So, although contemporary art practice can be dragged into the debate, often against its will, organisations like Platform, based in London seek to engender points of view within this debate, but with another line of thinking. Their starting point is not that the arts can be used to point to the need for cultural change, but that the arts already provide a “space for transformation, inspiration and change.[ 18] ” Their staff of artists, campaigners and researchers work collectively and make no distinction between these designations, so again, the artist is not seen as special within the make up of society, not a leader capable of influencing others through culture, but a participant, a citizen and an equal. Like a refrain of Joseph Beuys’ ‘everyone is an artist’ this also echoes the sentiments of the earliest ‘ecological artists’, for example Helen and Newton Harrison, who always refused to see a division between nature and culture and famously saw the main audience of their work as the land itself.


Platform’s actions exploring the global oil industry have included research into the connections between fossil fuels and art institutions. Their high profile campaign ‘Liberate Tate,’ seeking to end the Tate gallery’s funding by BP, involved an open letter to the director, publications exposing the connections between Tate and ecologically damaging activity, and direct interventions into the Tate’s spaces by performers faking oil spills and installing a wind turbine blade as a sculpture. In early 2016 BP and Tate announced their decision to cease their arrangement after 26 years and £3.8 million pounds of sponsorship, a sum only made public after Tate lost a case at a freedom of information tribunal brought by the activist Brendan Montague and supported by Platform.[19] While both Tate and BP maintain that their decision was not influenced by the protests and the public concern they engendered, Platform celebrated the decision comparing the decision to the moment the tide turned against Tobacco sponsorship in the 1990s. Actions like ‘Liberate Tate’, taking the Tate as an example of one of the many arts organisations sponsored by oil and petrochemical giants, not only sought to make a very visible point that the Arts has an ethical base which should be respected, but also to introduce the far wider reaching idea of ‘divestment’.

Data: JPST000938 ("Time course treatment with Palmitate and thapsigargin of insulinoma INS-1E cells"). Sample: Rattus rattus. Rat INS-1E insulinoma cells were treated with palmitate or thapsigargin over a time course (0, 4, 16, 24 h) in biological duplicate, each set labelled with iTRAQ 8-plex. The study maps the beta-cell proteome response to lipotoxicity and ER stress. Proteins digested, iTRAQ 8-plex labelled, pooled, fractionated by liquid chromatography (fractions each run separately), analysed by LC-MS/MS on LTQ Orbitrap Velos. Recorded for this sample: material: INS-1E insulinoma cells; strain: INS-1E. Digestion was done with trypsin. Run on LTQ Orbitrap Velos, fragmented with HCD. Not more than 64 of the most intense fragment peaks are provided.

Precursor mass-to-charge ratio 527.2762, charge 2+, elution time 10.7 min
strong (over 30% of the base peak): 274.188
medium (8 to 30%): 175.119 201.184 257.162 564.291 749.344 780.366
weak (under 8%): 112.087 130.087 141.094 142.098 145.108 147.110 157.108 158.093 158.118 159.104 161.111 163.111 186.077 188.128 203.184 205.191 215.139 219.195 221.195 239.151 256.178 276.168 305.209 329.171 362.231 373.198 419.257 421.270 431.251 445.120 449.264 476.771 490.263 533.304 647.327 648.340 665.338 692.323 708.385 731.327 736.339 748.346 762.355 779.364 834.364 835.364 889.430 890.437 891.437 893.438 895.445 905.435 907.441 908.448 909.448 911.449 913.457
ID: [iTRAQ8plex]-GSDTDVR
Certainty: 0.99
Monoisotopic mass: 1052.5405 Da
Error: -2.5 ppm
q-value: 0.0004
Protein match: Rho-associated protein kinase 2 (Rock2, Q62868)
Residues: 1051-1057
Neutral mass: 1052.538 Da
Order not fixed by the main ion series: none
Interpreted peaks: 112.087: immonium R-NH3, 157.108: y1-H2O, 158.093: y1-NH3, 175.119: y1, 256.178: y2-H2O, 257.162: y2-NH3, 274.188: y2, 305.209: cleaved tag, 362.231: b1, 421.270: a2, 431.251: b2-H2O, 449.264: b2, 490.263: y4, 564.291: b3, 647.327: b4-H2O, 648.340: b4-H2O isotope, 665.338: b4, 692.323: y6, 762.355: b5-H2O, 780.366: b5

The clear tensions between state and multinational sponsored art exhibitions with environmental themes, and the activities of independent trans-disciplinary collectives is not unique to the UK, but has documented parallels in mainland Europe and further afield. Regional differences in the historical framing of art activities and the contemporary systems of funding result in different working situations for the artists involved and different expectations of their work in relation to climate questions. The importance and precedence of indigenous and first nation art in Canada,[ 20] for example, has built strong links between artist communities and the broader struggle for indigenous land rights and respect for the environment. Ancient treaties signed between colonizing powers and indigenous people are increasingly being seen as a legal basis for opposing fossil fuel extraction in Canada and the US.[21]


In a broader context, debates about culture’s role in a sustainable future, taking place in the frame of the social sciences, are increasingly encompassing artistic positions and seeing them in terms of exemplary practice. This can be observed in the invitation of the artist Frances Whitehead as a keynote speaker at the Questions of Culture(s) in Sustainable Futures – theories, policies, practices conference that took place from 6-8 of May, 2015 in Helsinki, organised by the COST Action Investigating Cultural Sustainability and hosted by the University of Jyväskylä (Finland), Department of Social Sciences and Philosophy. At the same time the arts and the hard sciences are meeting in collaborative structures like the afore-mentioned Cape Farewell Project and the TBA21 project funded by the Thyssen-Bornemisza foundation. These are a recent iteration of the oft-cited idea that Science needs the Arts, but with a specific focus on climate change, and they are growing in both number and scope.